Navigating APP credentialing and privileging laws
Credentialing and privileging regulations for advanced practice professionals (APP) are currently a loose patchwork of federal and state statutes. Given this variability, today’s discussion centers on strategies that MSPs and medical staff leaders can use to identify and apply relevant laws to their APP vetting processes.
The starting point is at the state level, where the applicable practice act specifies what an APP can or cannot do and sets forth any restrictions on where the APP can practice. In some states, statutory provisions will specifically permit hospitals and other health facilities to credential and privilege certain categories of APPs.
In general, state laws addressing credentialing and privileging of APPs tend to defer to an institution's governing body and medical staff to regulate APPs at the institution. Therefore, it becomes critical to have medical staff bylaws that adequately address the role of APPs and contemplate the various issues that may arise with respect to APPs' practice.
At the federal level, the Medicare Conditions of Participation acknowledge that a Medicare-participating hospital's "non-physician practitioners" may be members of the hospital's medical staff, as long as their membership is consistent with state law. So even for purpose of federal Medicare regulations, state law is important in establishing what an APP can and cannot do from a medical staff perspective. Relatedly, note that The Joint Commission Hospital Accreditation Standards, which many hospitals follow in order to participate in Medicare, provide that all "licensed independent practitioners" (i.e., any individual who may provide services without direction or supervision) must be credentialed and privileged through a hospital's organized medical staff. The standards go on to call out, in particular, physician assistants and advanced practice nurses who are not licensed independent practitioners as eligible for privileging through the medical staff process or a "procedure that is equivalent to the medical staff" and that meets the same criteria to which medical staffs are subject.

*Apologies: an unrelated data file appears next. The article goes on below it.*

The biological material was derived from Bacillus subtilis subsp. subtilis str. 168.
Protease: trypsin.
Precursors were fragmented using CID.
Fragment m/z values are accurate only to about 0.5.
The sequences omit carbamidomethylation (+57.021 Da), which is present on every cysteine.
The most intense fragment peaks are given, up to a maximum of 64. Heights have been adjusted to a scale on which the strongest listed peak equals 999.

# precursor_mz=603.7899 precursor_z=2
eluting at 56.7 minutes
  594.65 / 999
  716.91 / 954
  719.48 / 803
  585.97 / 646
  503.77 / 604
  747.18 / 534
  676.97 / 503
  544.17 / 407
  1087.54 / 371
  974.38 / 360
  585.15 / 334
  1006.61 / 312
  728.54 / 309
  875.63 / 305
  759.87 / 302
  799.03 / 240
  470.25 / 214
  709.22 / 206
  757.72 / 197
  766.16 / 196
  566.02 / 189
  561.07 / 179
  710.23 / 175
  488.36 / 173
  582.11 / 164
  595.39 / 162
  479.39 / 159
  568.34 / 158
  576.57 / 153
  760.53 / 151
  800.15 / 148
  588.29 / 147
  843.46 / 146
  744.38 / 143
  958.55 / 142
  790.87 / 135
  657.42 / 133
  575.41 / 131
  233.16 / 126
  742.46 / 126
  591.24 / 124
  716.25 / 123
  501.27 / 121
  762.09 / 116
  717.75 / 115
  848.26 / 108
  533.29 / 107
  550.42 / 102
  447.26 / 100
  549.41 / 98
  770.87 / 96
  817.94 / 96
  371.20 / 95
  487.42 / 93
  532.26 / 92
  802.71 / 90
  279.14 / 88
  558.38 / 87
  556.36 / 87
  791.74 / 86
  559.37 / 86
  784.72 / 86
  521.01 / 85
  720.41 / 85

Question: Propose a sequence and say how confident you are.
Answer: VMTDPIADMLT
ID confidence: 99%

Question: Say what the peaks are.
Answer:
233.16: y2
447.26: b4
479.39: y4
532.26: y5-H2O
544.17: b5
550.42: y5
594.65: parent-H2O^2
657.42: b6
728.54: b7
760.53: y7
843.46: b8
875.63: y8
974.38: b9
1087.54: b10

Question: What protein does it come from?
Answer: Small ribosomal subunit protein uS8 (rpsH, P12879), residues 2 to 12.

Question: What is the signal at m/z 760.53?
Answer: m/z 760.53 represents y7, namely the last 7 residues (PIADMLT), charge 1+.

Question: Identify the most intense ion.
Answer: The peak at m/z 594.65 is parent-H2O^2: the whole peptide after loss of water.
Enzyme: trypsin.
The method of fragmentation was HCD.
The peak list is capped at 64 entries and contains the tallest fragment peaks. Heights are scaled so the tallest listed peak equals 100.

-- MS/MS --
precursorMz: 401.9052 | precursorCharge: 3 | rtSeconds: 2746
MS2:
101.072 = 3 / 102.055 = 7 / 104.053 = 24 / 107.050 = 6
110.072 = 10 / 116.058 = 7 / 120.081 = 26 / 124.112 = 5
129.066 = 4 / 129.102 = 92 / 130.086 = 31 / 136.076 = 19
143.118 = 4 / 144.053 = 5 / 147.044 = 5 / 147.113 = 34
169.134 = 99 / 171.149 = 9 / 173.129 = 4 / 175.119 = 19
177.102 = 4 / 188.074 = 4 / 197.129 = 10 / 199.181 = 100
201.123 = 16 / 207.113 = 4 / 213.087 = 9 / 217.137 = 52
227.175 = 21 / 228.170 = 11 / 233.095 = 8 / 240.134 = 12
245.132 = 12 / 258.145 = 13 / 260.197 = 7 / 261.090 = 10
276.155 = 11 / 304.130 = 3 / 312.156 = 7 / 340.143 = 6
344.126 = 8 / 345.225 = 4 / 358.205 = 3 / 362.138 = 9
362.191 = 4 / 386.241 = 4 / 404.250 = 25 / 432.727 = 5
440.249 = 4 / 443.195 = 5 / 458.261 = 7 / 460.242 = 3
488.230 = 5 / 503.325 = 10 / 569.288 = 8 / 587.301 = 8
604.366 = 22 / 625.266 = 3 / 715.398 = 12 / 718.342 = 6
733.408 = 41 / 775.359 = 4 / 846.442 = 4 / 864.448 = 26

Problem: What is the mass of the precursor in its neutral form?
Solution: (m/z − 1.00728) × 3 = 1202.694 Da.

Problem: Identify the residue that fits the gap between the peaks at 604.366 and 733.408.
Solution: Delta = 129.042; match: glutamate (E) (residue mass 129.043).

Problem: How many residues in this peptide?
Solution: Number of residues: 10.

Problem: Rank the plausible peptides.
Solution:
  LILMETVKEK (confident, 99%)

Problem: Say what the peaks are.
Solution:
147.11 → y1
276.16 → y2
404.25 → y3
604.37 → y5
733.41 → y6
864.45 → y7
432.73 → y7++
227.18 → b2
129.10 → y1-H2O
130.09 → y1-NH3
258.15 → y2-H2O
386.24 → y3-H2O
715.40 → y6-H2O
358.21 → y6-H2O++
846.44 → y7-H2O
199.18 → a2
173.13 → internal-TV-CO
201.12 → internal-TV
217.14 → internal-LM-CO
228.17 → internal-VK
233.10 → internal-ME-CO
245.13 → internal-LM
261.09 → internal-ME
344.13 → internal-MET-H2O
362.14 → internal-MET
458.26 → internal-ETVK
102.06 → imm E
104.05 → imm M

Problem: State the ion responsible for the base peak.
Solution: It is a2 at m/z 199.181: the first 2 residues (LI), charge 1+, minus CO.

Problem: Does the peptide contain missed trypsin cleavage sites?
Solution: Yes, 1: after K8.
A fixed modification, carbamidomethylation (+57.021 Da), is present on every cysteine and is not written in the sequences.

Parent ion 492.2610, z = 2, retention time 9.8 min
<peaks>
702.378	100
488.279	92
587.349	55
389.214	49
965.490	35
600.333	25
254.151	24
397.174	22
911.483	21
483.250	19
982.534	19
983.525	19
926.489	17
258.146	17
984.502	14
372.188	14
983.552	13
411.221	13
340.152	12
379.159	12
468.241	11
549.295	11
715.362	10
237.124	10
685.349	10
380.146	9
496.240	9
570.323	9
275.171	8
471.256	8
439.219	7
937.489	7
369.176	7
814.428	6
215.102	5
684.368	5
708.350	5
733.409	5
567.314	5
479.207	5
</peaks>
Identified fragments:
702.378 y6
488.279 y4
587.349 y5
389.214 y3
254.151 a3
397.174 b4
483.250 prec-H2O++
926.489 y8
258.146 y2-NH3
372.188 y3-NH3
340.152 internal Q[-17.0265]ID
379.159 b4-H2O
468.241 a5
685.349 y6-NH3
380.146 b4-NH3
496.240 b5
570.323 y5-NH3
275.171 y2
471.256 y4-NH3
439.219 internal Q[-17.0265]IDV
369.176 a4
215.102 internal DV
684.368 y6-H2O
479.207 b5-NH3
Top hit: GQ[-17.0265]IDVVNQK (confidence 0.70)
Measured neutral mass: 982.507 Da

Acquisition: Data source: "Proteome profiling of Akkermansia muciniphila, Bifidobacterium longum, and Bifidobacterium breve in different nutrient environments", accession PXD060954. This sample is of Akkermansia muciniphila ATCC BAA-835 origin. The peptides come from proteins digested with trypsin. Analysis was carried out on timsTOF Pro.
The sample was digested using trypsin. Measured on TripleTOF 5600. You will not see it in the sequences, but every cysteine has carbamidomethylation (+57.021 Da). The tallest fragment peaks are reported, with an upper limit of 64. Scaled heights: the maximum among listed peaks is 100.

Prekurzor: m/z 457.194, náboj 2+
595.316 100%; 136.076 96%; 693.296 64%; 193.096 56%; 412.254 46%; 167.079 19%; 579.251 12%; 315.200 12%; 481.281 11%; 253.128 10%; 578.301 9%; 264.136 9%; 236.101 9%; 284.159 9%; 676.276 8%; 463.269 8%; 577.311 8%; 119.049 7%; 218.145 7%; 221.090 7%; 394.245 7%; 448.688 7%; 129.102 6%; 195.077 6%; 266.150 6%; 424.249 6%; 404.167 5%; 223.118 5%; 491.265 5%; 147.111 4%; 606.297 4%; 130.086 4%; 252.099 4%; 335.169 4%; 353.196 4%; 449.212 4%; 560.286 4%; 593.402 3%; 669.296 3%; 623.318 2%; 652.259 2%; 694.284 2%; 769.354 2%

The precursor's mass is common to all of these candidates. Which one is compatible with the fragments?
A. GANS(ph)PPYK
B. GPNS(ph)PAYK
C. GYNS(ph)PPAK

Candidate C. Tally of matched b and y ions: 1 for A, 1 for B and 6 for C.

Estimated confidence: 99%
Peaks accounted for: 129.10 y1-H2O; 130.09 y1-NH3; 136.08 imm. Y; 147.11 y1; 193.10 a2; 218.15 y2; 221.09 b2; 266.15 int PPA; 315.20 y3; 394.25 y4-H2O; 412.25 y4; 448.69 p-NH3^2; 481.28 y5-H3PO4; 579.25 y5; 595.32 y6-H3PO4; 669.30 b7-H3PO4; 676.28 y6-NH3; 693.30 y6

The National Practitioner Data Bank (NPDB) is another area of federal regulation that is relevant to credentialing and privileging of APPs. The NPDB is the federal repository that collects information that may reflect poorly on a provider's competence and quality of care, such as malpractice awards and adverse peer review actions. In the medical staff context, hospitals and other providers must report to the NPDB adverse peer review actions against physicians, but they have discretion whether to report adverse peer review actions against APPs. However, hospitals must query, or request, information regarding APPs from the NPDB during the credentialing process; there is no discretion. Thus, as pertains to APPs, reporting adverse peer review actions to the NPDB is optional, but querying that same information is not. With respect to reporting, providers should bear in mind that even though federal law does not mandate reporting of adverse peer review actions to the NPDB, state law may require reporting these actions to a state agency or database.